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I want to commend you for your actions. You made this day about the people getting married and not about you. It was a selfless, mature action of an evolved human being.



posted on Jun, 23 2015 @ 01:36 PM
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a reply to: Klassified

I know what it is from the Bible, but I've never run into the practice myself except for seeing it in televangelist shows where the guy makes a big show of "healing" and then begs the audience for money.

I didn't know they did it at weddings, but I was having a tough time reconciling my televangelist associations with a very real wedding.

But it wouldn't surprise me to find some who did out there. I know of three different Baptist churches in my hometown who all had different ideas on singing and dancing that ranged from one where the service was often 90% music to one where music was considered more or less sinful and dancing was right out (we're talking near Footloose levels).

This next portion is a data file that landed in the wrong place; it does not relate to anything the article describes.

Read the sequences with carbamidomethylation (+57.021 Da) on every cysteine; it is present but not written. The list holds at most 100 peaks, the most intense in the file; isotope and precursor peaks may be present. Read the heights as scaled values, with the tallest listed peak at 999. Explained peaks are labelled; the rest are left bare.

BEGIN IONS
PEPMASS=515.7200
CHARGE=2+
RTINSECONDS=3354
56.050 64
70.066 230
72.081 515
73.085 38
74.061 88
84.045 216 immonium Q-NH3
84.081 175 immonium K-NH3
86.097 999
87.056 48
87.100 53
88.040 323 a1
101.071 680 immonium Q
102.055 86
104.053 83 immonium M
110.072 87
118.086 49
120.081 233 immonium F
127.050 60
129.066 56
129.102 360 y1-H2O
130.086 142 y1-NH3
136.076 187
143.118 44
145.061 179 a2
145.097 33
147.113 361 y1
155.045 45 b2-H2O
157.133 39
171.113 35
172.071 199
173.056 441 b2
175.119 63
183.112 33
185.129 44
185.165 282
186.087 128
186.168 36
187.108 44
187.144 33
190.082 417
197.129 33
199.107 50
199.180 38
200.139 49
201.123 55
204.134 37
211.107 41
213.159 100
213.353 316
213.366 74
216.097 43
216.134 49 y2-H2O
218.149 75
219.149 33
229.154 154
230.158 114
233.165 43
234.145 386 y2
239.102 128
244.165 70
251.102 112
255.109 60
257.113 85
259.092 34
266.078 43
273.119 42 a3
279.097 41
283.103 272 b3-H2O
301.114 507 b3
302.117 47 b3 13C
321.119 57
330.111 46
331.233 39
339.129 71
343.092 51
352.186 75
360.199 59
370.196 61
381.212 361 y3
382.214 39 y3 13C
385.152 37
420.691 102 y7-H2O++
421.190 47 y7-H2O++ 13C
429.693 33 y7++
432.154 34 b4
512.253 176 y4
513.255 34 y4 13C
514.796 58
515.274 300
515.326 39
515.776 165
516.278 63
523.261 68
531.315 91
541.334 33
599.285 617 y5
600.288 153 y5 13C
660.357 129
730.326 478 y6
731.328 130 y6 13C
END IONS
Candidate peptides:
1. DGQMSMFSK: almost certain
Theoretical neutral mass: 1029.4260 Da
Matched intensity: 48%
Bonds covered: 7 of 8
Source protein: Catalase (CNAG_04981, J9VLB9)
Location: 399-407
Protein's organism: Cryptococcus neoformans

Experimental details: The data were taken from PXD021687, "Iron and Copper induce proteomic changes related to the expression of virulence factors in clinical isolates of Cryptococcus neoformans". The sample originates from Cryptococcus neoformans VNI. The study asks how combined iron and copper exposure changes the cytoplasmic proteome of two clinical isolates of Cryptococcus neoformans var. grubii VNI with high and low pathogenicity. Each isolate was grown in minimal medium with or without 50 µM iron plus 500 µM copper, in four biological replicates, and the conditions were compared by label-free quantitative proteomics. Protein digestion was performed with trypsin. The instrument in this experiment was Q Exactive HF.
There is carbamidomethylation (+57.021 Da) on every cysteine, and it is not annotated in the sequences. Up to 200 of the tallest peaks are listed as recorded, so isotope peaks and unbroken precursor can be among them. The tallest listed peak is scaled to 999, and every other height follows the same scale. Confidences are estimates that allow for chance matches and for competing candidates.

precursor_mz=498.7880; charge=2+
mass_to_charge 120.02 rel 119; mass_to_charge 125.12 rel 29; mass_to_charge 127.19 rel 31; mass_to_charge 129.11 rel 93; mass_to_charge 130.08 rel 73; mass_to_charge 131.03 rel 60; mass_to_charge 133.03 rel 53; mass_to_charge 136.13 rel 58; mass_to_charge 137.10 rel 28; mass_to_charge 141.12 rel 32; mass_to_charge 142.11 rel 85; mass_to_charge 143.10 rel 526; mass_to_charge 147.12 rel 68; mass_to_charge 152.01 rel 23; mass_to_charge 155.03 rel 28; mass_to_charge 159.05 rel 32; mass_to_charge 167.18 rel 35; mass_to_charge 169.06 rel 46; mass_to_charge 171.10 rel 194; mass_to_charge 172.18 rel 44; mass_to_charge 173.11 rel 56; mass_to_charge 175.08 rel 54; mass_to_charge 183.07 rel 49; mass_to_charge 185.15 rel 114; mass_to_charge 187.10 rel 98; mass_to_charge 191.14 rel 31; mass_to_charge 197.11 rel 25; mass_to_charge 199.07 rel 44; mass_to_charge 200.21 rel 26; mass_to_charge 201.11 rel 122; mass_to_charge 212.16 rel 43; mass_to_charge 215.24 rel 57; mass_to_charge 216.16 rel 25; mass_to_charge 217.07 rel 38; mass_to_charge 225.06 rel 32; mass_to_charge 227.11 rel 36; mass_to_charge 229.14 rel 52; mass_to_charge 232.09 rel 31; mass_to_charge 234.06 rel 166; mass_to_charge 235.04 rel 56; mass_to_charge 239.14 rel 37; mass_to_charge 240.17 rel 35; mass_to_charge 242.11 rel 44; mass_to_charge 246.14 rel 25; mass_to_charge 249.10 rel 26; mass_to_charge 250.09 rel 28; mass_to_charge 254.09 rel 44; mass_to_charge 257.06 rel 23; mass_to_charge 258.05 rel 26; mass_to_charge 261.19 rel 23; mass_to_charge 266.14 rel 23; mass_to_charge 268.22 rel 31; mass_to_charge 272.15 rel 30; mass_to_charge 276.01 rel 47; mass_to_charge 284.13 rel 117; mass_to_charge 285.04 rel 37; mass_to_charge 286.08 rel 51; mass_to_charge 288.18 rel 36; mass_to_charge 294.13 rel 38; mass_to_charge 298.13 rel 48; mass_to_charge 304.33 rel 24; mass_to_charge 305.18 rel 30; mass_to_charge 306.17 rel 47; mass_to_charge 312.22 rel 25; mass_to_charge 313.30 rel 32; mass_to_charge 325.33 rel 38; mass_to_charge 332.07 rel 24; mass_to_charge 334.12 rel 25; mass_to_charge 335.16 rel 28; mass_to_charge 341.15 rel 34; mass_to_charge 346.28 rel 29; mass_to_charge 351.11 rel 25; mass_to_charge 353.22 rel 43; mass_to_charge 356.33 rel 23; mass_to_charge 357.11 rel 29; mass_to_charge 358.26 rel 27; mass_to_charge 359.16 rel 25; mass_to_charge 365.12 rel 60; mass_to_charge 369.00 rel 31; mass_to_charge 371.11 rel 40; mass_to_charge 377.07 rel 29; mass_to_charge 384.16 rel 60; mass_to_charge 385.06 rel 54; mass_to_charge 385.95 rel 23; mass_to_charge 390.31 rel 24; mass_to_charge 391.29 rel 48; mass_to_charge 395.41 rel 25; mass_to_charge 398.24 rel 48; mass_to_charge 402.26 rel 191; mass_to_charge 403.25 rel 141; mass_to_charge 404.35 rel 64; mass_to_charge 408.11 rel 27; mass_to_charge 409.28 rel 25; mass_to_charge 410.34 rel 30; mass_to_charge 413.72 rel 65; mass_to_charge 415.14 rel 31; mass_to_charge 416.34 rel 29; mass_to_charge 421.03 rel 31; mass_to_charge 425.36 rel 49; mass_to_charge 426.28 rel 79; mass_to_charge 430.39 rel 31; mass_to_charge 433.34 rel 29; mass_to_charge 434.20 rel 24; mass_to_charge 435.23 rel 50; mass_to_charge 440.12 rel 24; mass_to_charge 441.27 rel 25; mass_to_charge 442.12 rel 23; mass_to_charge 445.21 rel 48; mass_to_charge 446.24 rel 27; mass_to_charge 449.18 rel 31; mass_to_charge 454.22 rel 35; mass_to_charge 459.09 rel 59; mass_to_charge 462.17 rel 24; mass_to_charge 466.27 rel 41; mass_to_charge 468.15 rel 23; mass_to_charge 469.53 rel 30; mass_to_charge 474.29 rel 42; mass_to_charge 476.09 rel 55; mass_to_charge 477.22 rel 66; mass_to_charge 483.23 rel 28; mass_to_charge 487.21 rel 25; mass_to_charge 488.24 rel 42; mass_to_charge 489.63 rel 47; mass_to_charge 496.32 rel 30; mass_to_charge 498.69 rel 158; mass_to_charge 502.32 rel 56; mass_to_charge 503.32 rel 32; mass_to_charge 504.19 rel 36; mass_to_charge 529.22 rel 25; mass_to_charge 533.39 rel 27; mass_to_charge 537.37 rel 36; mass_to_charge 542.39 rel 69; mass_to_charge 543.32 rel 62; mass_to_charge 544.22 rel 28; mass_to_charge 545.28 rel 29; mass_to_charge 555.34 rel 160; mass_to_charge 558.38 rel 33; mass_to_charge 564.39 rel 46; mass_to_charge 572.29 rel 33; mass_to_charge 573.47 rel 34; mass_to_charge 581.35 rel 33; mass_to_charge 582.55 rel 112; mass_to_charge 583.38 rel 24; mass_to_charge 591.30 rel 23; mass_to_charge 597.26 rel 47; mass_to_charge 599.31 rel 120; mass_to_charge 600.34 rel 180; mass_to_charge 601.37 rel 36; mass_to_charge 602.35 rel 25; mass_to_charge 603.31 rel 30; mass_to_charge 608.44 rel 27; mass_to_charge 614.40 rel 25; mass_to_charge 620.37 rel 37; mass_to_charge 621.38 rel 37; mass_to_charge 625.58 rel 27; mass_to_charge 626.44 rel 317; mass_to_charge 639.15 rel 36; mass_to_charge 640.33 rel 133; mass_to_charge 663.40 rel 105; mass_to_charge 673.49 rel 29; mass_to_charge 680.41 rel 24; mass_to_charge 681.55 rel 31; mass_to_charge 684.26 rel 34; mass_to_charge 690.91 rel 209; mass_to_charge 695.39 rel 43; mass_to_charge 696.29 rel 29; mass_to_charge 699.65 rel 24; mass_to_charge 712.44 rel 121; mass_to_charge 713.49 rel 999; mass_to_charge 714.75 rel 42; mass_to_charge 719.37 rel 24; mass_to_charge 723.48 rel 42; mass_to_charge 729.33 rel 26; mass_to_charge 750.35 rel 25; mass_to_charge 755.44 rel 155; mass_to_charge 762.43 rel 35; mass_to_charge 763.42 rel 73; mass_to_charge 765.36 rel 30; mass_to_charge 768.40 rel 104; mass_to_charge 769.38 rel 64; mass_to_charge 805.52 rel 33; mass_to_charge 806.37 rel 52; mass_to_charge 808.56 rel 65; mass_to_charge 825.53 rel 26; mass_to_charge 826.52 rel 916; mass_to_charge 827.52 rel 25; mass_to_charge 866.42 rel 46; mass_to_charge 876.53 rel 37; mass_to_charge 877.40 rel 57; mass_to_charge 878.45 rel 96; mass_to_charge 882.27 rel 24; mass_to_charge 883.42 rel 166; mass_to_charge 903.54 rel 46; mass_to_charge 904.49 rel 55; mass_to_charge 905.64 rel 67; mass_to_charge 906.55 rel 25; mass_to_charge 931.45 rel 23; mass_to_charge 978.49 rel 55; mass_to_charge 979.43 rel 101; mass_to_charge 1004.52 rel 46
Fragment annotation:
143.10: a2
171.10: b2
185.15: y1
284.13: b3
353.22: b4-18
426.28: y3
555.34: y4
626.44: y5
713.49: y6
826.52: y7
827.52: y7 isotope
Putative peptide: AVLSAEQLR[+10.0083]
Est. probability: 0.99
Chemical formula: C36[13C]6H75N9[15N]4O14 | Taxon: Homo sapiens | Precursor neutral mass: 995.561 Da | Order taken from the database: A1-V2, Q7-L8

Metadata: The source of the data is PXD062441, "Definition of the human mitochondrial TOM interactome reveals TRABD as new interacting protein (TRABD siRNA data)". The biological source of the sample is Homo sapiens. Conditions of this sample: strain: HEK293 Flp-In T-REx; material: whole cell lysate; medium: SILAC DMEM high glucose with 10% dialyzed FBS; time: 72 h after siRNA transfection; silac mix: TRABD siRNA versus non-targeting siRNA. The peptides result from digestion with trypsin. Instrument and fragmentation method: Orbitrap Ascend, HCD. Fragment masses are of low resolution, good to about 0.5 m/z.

posted on Jun, 23 2015 @ 02:19 PM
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a reply to: WakeUpBeer


Just in case, I will ask science to formulate some forgiveness.

Hold your lightsaber(or facsimile) in right hand. Clear your mind, and say "May the force be with me" 3 times. Penance made.

edit on 6/23/2015 by Klassified because: (no reason given)



posted on Jun, 23 2015 @ 04:02 PM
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a reply to: WakeUpBeer

LOL,

Your story made me think of about 1/2 the people in a Church I once went to long ago.

They were there for the social aspect and just played along.



posted on Jun, 23 2015 @ 08:51 PM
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a reply to: gottaknow